Trading Squirrels for Monkeys

* (en) Tanzania Location * (he) מיקום טנזניה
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By Karissa Kriedler
Staff Writer

That’s right! Some of our very own classmates will be trading in their view of the frequently seen scurrying  squirrels of Marywood’s campus for that of monkeys in Africa.

Of course, this service trip is about much more than catching a monkey swinging from the tree-tops in between classes; it is about offering assistance and educational opportunities to young women who otherwise would not have such opportunities. These students have a chance to help a struggling country gain the education and independence they need to give its peoples a secured place in the rapidly advancing technologies of the world.

Nina DePalma, Katelin Haley, and Marin Braco, three of the Marywood students participating in this honorable journey, say in addition to helping the students of the Bigwa school, they also hope that this trip will provide them with a deeper understanding of the Tanzanian culture in which they will be submerged.

The African Sisters Education Collaborative (ASEC), which Marywood is a part of, is an organization that has been working for the past eight years to educate young African women. Schools and computer labs have been developed to assist this process in Ghana, Nigeria, Kenya, Uganda, and Tanzania.

The Bigwa Sisters Secondary School, located in Morogora, Tanzania, is one of these schools which, although originally intended to educate studying sisters, now includes a vast number, two-thirds of the school’s population, of young African women simply seeking an education and better opportunities for themselves as well as their families. The Hilton Foundation has also been adding to the educational efforts being made and has asked Marywood to help provide leadership training is areas such as financial management and project planning which, along with their education, will help advance the countries economic standing.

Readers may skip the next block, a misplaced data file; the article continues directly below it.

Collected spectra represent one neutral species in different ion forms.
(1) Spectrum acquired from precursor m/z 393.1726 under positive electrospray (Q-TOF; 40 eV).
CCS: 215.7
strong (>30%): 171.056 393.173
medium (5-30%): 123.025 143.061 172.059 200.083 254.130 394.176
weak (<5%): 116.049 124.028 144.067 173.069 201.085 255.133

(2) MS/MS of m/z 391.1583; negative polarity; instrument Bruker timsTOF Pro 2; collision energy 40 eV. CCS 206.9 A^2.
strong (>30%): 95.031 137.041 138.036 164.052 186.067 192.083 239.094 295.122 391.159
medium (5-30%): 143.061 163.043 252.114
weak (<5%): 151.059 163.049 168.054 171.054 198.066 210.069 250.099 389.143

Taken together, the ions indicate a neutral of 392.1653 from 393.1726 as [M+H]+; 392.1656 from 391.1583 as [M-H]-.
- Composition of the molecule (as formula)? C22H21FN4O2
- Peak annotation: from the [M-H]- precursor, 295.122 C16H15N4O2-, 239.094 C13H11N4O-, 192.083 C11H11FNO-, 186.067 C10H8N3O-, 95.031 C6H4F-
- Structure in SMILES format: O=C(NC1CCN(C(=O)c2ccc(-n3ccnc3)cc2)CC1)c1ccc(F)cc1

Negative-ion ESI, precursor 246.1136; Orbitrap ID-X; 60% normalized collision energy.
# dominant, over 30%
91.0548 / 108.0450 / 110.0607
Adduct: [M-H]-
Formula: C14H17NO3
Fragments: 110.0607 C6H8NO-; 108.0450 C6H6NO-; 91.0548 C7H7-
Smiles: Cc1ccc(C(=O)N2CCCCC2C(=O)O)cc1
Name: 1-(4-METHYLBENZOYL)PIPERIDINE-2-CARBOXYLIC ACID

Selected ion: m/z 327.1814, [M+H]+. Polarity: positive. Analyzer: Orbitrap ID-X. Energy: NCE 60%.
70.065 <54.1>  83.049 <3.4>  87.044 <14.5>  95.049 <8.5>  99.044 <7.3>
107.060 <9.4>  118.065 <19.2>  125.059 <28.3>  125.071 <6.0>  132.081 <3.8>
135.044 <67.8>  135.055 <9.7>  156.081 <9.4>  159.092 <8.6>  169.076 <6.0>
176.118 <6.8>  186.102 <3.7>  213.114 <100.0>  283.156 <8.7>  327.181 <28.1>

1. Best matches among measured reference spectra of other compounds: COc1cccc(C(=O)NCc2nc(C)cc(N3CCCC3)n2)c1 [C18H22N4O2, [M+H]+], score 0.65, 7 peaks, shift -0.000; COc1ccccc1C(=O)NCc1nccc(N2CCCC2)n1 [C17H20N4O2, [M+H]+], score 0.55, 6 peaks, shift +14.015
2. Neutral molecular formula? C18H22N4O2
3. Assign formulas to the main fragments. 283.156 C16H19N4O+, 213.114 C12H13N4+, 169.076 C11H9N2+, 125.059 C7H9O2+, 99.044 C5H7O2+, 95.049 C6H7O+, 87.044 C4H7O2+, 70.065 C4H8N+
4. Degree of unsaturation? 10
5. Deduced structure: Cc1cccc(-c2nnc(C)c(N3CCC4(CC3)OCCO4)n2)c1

Unfortunately these young African women have to overcome yet another obstacle before they can truly assert themselves in the growing industries and economies around the globe, or even in those of their neighboring countries.

As communication is important to interacting with outside businesses and industries, the students of Bigwa Sisters Secondary School, and other schools like it, must break through language barriers. The national language of Tanzania is Swahili, or Kiswahili, which everyone in the country speaks, reads in, and is the standard language of education in elementary school. The difficulty arises in secondary school as these young students, after only two brief years of instruction in the English language, are expected to take all of their classes, as well as extremely difficult written exams, in English.

Dean Kurt Torell made a proposal to ASEC to do so and upon its approval the participants have been preparing ever since.

Sr. Margaret Gannon, in collaboration with other actively involved professors from Marywood, as well other schools, has been educating the student participants heading to Morogoro in the history, politics, economics, culture, and social structure of Tanzania, as well as learning some Swahili and communicating with pen-pals from the Bigwa Sisters Secondary School. Additionally, Marywood’s participants will be meeting the participants from Chestnut Hill, another contributing university, to establish a level of teamwork, so the group can learn to work together before arriving in Tanzania in order to ensure that the trip will be as successful and effective as possible.

The participants are set to fly out on May 19 to coach the young women in written English for their exams, which are held during the first week of June. Although some grant money has been designated for the cause, additional fundraising is needed. Many groups and volunteers within the school will be offering a multitude of opportunities for you to contribute what you can to this worthy cause.

Keep your eyes peeled for T-shirt sales, and basket raffles, because these events provide you with the chance to contribute to the Bigwa Sisters Secondary School. As this first experience in Africa is a pilot service trip, if all goes well, many more trips to help such schools are hopeful possibilities.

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